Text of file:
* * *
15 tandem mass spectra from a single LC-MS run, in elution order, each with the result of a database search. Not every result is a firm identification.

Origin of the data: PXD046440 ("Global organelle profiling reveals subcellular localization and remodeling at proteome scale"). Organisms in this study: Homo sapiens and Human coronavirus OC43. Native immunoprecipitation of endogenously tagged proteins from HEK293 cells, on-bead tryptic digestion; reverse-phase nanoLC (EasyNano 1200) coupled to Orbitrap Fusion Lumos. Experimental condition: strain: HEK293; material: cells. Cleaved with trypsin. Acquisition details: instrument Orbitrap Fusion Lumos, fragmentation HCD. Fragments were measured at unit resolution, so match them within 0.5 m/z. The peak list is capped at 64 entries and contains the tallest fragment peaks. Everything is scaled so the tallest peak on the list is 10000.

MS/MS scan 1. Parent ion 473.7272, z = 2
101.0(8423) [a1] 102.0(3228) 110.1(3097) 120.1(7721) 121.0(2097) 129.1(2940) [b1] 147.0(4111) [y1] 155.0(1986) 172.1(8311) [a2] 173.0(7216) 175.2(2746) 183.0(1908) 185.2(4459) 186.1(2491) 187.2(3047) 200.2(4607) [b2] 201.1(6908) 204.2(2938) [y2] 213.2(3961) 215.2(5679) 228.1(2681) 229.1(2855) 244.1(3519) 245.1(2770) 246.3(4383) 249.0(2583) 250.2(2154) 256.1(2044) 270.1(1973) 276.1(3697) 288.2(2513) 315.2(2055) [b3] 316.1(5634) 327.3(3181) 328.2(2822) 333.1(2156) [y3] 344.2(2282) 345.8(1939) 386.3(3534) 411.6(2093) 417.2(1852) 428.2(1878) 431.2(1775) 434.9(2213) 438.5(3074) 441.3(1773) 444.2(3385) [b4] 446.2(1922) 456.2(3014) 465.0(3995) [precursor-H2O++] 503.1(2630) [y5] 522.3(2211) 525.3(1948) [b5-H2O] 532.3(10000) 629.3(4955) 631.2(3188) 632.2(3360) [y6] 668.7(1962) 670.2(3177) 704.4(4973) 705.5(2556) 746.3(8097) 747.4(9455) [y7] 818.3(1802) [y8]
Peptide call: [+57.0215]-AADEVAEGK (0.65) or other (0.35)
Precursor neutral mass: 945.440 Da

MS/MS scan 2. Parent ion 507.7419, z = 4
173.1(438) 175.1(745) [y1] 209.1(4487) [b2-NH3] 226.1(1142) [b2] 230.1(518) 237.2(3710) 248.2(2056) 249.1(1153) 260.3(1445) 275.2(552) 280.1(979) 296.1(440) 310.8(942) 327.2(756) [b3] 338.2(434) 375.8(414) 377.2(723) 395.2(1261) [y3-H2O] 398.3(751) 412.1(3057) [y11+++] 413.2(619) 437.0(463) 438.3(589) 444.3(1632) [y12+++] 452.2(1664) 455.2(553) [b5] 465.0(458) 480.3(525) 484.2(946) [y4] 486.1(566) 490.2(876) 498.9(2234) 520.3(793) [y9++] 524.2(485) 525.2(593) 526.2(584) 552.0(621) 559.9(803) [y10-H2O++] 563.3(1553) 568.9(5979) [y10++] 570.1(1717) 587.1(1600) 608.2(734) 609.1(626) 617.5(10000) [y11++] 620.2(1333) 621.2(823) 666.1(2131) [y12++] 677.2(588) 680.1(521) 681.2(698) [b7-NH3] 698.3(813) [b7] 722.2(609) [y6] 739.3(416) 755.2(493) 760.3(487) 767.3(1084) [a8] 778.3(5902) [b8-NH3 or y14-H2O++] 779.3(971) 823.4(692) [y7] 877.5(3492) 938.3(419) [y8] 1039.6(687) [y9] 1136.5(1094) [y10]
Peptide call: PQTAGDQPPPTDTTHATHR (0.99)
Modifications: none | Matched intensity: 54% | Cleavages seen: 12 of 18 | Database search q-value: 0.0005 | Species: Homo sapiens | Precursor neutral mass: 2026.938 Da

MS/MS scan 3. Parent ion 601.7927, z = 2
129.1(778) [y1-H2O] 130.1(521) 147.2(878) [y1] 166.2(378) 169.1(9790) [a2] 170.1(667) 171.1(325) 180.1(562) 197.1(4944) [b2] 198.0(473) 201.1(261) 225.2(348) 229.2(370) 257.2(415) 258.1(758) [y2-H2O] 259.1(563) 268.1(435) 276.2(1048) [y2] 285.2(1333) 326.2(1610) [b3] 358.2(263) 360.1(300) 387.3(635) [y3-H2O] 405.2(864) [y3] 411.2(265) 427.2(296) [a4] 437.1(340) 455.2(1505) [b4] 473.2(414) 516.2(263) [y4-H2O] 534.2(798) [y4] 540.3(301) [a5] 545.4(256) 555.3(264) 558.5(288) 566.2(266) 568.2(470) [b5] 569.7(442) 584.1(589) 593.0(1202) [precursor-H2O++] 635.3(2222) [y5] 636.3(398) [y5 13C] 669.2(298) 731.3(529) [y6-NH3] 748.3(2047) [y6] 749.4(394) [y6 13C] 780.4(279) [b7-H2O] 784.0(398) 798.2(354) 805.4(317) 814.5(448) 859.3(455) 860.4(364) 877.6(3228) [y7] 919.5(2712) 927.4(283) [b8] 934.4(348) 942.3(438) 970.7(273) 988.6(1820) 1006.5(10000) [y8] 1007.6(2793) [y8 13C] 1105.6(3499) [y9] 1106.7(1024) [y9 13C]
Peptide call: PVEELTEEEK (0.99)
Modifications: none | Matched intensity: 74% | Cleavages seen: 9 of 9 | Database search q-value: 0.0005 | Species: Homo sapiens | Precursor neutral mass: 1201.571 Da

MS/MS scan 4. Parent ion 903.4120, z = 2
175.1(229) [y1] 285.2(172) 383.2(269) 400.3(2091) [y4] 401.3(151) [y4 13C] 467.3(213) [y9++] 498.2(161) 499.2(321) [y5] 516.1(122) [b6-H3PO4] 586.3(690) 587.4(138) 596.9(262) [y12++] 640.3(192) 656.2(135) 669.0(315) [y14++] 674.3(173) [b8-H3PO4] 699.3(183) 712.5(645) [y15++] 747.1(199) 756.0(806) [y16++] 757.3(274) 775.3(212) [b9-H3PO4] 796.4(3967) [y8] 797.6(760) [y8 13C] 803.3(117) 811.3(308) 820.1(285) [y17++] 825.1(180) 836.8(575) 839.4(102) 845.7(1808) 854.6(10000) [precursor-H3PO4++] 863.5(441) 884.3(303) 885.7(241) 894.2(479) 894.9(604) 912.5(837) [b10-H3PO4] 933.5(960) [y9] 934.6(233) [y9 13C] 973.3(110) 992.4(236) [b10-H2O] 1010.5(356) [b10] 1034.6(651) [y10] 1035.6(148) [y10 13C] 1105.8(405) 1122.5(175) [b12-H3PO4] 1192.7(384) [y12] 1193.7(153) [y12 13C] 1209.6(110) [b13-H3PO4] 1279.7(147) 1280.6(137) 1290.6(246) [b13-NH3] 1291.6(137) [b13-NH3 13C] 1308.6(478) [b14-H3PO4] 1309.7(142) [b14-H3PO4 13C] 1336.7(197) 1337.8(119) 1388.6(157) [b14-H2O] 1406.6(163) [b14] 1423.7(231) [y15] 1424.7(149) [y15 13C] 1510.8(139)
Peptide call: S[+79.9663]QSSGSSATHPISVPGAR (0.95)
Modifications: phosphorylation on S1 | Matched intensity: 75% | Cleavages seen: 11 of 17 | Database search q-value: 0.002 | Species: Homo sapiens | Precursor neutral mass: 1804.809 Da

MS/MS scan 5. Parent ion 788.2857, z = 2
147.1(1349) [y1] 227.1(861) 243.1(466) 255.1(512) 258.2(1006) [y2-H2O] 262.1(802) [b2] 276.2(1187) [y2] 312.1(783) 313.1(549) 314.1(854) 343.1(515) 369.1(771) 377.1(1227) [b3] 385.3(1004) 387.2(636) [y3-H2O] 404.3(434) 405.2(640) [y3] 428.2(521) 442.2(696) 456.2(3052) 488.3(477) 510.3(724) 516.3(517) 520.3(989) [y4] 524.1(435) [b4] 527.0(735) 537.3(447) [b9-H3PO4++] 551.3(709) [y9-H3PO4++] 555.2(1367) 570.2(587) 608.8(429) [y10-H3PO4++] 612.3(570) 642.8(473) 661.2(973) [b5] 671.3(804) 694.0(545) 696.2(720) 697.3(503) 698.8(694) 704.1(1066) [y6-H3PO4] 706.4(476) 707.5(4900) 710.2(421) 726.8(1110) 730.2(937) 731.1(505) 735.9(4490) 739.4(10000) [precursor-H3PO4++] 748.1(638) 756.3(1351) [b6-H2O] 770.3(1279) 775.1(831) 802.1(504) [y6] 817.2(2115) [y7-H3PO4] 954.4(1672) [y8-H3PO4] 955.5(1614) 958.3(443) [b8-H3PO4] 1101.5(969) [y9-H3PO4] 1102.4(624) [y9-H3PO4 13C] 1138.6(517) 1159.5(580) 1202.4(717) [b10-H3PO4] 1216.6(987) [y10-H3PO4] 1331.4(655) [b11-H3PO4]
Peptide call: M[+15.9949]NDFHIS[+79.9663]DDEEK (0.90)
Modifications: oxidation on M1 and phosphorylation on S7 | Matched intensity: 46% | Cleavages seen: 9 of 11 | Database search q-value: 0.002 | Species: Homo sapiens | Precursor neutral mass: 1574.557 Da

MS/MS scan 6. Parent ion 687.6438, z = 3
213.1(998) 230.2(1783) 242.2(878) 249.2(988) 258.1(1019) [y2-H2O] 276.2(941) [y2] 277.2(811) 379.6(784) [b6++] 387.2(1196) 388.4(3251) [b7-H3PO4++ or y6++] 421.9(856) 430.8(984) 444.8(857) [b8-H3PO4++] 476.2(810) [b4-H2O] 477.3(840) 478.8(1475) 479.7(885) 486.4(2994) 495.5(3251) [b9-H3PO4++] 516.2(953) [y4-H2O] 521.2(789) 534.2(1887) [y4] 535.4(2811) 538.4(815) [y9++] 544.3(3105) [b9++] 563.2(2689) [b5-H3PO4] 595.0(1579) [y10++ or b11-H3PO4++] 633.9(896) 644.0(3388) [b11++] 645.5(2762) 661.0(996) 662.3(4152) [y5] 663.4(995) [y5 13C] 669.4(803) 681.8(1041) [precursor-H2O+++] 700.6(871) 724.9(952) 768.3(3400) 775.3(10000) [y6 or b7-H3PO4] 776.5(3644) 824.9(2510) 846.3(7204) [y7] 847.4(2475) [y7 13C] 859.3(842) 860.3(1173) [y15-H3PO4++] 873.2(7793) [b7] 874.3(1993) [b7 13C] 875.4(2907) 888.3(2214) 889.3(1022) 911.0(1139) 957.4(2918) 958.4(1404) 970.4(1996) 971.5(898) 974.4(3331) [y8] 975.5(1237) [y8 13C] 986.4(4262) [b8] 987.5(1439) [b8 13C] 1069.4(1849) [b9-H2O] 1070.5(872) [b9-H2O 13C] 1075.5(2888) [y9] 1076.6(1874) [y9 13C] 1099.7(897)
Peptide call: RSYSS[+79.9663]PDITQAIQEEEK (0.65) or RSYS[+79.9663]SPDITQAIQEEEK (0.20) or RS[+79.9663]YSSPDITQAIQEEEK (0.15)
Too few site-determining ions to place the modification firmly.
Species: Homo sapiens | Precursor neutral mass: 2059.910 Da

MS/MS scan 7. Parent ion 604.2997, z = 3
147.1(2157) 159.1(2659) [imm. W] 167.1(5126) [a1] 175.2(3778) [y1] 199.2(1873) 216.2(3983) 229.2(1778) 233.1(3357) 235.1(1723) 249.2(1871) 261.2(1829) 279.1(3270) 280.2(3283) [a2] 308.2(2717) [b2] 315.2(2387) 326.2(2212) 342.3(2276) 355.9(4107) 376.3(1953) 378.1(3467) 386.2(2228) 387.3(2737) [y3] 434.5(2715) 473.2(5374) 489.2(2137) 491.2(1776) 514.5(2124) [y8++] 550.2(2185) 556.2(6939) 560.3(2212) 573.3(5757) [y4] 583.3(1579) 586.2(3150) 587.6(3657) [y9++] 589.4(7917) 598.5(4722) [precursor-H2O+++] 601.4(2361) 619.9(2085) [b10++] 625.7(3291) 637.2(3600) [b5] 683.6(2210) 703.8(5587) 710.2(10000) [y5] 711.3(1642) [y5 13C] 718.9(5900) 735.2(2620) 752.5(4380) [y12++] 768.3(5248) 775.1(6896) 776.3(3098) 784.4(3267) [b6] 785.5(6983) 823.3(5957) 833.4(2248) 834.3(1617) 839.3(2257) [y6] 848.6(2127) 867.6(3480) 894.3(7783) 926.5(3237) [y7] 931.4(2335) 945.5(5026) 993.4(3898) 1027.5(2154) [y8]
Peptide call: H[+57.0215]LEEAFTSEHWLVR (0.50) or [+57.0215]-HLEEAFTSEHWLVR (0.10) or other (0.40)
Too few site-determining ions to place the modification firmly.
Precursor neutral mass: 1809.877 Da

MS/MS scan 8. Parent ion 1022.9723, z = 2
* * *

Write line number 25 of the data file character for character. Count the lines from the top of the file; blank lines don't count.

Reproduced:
Peptide call: RSYSS[+79.9663]PDITQAIQEEEK (0.65) or RSYS[+79.9663]SPDITQAIQEEEK (0.20) or RS[+79.9663]YSSPDITQAIQEEEK (0.15)